Tesla’s decision to choose Nevada for its planned $5 billion battery factory is all but certain to play out Thursday evening in the one-and-only televised gubernatorial campaign debate between Jerry Brown and Neel Kashkari.
The electric car maker – which has received $100 million in California tax breaks and other incentives between 2009 and 2013 – reportedly intends to place its so-called “gigafactory” in Nevada. The plant is expected to employ about 6,500 people.
The plan reportedly would have exempted Tesla’s proposed factory from the California Environmental Quality Act and would have provided an estimated $500 million worth of financial breaks.
A Tesla spokeswoman, Liz Jarvis-Shean was quoted Wednesday as saying the Palo Alto company “looks forward to joining the governor and legislative leaders tomorrow (Thursday) in Carson City,” referring to Nevada lawmakers and Nevada Gov. Brian Sandoval. Sandoval’s office issued a statement saying only that a “major economic development announcement” was planned.
California’s economic recovery has been a core issue in the gubernatorial campaign between Gov. Brown, a Democrat who is seeking an unprecedented fourth term and already is the state’s longest serving governor, and Kashkari, a Republican and former treasury official. Brown is heavily favored.
Kashkari recently spent a week as a homeless person on the streets of Fresno to highlight the state’s economic woes, while Brown has extolled his leadership record in bringing the state to fiscal solvency. The debate is scheduled for 7 p.m. in the California Channel studios across from the Capitol.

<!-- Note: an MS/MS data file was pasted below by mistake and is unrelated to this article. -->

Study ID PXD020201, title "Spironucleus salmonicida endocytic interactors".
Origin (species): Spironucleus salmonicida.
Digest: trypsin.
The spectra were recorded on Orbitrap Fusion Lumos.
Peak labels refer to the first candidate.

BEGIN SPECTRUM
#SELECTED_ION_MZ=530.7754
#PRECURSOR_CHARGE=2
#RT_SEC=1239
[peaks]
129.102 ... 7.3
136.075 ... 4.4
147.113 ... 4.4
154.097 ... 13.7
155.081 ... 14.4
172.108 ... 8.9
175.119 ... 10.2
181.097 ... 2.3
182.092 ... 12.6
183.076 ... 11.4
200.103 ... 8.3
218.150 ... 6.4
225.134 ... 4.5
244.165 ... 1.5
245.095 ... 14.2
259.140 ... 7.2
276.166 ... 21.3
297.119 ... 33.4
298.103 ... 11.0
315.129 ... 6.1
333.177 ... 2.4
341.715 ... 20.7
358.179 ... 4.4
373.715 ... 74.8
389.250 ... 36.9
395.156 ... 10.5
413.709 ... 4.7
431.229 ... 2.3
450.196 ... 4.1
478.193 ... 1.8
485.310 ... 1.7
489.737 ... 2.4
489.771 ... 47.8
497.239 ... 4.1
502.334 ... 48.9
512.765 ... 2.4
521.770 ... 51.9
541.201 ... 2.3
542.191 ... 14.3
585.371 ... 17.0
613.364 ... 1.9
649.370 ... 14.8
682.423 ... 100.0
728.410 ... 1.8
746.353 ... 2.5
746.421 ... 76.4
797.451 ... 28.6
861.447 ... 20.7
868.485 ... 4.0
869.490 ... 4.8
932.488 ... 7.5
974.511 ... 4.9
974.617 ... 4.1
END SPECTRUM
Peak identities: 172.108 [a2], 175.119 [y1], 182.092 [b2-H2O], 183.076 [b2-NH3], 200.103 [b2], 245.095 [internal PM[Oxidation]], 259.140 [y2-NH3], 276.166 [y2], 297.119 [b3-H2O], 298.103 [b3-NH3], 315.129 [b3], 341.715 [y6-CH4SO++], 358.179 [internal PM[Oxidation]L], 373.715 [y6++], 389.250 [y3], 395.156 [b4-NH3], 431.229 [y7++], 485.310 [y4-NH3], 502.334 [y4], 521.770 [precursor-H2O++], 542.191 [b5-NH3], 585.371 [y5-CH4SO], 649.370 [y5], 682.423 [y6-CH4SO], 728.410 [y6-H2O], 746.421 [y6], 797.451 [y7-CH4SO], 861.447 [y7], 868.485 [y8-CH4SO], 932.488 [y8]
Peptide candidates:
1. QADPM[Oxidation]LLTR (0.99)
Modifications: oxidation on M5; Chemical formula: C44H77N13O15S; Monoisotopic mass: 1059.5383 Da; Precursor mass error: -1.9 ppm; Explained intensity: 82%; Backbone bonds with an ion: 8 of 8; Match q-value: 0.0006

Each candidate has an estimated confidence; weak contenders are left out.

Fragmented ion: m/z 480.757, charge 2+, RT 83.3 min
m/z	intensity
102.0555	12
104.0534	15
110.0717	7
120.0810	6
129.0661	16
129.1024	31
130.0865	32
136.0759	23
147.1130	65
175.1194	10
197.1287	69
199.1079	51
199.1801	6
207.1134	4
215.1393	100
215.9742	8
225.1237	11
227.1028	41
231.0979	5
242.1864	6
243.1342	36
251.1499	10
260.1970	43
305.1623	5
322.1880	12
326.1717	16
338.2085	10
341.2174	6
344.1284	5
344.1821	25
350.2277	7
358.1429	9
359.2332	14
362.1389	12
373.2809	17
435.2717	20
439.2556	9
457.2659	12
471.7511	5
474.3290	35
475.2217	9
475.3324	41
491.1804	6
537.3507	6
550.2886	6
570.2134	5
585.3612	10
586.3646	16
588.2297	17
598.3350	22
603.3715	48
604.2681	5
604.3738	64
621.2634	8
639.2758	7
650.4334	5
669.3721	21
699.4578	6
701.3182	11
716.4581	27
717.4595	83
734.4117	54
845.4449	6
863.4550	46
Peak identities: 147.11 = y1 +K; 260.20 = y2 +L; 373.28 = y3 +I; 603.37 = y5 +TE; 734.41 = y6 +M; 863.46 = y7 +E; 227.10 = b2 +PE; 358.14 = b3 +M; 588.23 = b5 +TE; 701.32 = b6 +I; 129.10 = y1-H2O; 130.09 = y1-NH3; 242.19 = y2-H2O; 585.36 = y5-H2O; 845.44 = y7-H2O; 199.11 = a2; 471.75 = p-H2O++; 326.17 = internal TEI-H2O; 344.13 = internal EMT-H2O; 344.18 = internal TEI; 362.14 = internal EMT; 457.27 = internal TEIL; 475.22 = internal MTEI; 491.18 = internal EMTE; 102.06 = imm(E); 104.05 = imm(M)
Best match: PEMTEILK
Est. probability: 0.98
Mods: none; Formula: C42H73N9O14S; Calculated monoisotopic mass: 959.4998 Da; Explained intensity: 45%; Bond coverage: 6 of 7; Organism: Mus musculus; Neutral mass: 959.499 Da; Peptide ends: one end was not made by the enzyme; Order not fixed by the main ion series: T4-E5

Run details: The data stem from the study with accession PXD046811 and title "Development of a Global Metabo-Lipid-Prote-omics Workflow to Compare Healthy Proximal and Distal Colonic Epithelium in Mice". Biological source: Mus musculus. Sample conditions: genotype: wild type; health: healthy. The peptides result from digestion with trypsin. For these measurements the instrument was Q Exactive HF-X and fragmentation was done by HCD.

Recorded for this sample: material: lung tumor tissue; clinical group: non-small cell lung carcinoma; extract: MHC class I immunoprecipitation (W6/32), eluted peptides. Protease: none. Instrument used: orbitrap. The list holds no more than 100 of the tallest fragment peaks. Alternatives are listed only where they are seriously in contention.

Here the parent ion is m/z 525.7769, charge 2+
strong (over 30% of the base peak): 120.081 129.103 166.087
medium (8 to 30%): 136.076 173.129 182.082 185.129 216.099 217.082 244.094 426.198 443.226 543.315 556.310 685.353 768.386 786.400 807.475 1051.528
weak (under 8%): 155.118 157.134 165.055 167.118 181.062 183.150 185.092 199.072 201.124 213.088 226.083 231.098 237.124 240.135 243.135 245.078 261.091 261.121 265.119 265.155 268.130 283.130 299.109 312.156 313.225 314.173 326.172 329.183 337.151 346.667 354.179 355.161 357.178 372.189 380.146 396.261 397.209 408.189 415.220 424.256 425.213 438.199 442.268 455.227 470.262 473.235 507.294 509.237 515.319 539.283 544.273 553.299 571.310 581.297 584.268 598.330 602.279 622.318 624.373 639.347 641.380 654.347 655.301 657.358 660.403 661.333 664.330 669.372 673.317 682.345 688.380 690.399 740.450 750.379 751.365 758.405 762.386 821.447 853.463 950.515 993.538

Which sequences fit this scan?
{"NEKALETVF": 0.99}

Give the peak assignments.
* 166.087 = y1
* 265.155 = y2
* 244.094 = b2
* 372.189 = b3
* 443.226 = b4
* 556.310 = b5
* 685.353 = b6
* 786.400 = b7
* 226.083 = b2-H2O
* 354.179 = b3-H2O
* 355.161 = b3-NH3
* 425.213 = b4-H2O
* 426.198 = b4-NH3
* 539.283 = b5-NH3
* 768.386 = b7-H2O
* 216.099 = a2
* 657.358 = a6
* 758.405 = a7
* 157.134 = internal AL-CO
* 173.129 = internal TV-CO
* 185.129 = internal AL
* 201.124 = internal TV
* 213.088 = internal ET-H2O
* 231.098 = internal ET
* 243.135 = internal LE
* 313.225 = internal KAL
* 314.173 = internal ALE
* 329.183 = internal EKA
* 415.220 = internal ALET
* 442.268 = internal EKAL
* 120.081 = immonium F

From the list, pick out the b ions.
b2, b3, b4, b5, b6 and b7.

California, Tesla’s home state, has been courting the automaker in hopes of being the site of the new factory. For several months, Tesla has been scouting locations in several states, including Texas, Nevada, Arizona and New Mexico, as well as California, for a factory to build high-efficiency battery packs for its cars.
Legislation aimed at providing incentives for Tesla to stay in California died a day before the end of the Legislative session after lawmakers didn’t take up a draft proposal. The plan reportedly would have exempted Tesla’s proposed factory from the California Environmental Quality Act and would have provided an estimated $500 million worth of financial breaks.
California incentives received earlier by Tesla include a $31 million sales tax exemption in 2009 for the purchase of plant equipment, a similar tax break, for $24 million, three years later; another incentive deal worth $35 million in 2013 and $10 million to build its Model X vehicle in Fremont.
Earlier this year, California air-quality regulators considered a plan in which electric vehicles costing more than $60,000 could be eliminated from a major rebate program and the incentives themselves would have been reduced to a fifth of their current level. Both those moves would have cut Tesla Motors’ models from the rebates entirely.
The plan controversial plan was intended to get rebates into the hands of buyers in disadvantaged communities who live in areas with bad air quality or who can’t afford high-end electric cars such as Tesla. The original proposal was later withdrawn. Tesla, clearly angered, said the plan would “jeopardize the purchase of more than 2,500 Tesla vehicles in the state” and could force manufacturing delays.
Tesla’s decision got most in California by surprise.
State Sen. Ted Gaines, R-Rocklin, whose district borders on Nevada, said he was “devastated” by the decision.
“Tesla is a California-born company that the state has invested heavily in and we want it to succeed. It makes complete sense for it to expand right here, close to its headquarters, yet they are headed out of state,” he said.